Click on this link to visit the SANS Institute InfoSec Reading Room, to D/L their helpful PDF about backup sets, titled “Backup Rotations – A Final Defense”.

Next, please make sure that you have installed Microsoft’s patches (see the bottom of this post for links) on your Windows Servers. and all Windows based Workstations. Do not forget about patching Portable Notebook Computers running Windows, as they may not always be connected to your network. This includes Apple Mac Equipment, which may be virtually running Windows.

Click on this link to view a map of the spread of the WannaCry Ransomware attack – so far over 230,000 computers have been hit.

As a further precaution, I would check your Windows Servers and Windows based Workstations to ensure that SMB v1.0 has been disabled.

For Windows based Workstations and Notebooks: Open Control Panel. Scroll down to and click Programs. Next click Turn Windows features on or off. In the Windows Features window, Scroll to find the SMB 1.0/CFIS File Sharing Support line. Make sure to clear the checkbox on the SMB1.0/CIFS File Sharing Support line. Click OK. Now restart the Windows based computer or notebook.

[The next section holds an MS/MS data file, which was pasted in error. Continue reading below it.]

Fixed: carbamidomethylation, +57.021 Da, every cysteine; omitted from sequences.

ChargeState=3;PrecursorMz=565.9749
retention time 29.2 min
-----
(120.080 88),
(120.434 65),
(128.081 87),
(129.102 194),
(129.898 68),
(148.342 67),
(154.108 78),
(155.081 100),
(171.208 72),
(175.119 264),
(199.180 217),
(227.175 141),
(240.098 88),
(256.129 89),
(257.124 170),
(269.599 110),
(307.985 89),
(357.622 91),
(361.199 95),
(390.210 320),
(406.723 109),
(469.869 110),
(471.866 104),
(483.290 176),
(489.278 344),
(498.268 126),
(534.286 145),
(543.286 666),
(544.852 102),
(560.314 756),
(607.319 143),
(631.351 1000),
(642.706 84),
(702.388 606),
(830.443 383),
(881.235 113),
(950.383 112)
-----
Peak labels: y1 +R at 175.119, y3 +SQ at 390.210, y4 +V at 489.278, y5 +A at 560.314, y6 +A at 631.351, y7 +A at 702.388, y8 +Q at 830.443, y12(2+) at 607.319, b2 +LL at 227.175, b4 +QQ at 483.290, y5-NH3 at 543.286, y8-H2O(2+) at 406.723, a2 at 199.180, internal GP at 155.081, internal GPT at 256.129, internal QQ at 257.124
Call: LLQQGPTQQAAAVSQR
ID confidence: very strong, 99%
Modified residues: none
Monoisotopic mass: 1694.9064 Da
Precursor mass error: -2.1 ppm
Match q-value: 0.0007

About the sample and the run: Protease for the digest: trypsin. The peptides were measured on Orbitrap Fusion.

For Windows Server Operating Systems: Open Server Manager. Find and click on the and then click the Manage menu. Next select Remove Roles and Features. In the Features window, scroll down and find and clear the SMB1.0/CIFS File Sharing Support check box. Click OK to close the window. Restart the Windows  Server.

Once your Windows Server-based Network is back up and running, start your Network Monitoring tool(s) and Packet Sniffing tool(s). Wireshark is well known. Microsoft Message Analyzer is the replacement for Microsoft’s Network Monitor. SmartSniff is another one. NAST (Network Analyzer Sniffer Tool)  is popular. Capsa Free Network Analyzer allows you to monitor over 300 different protocols.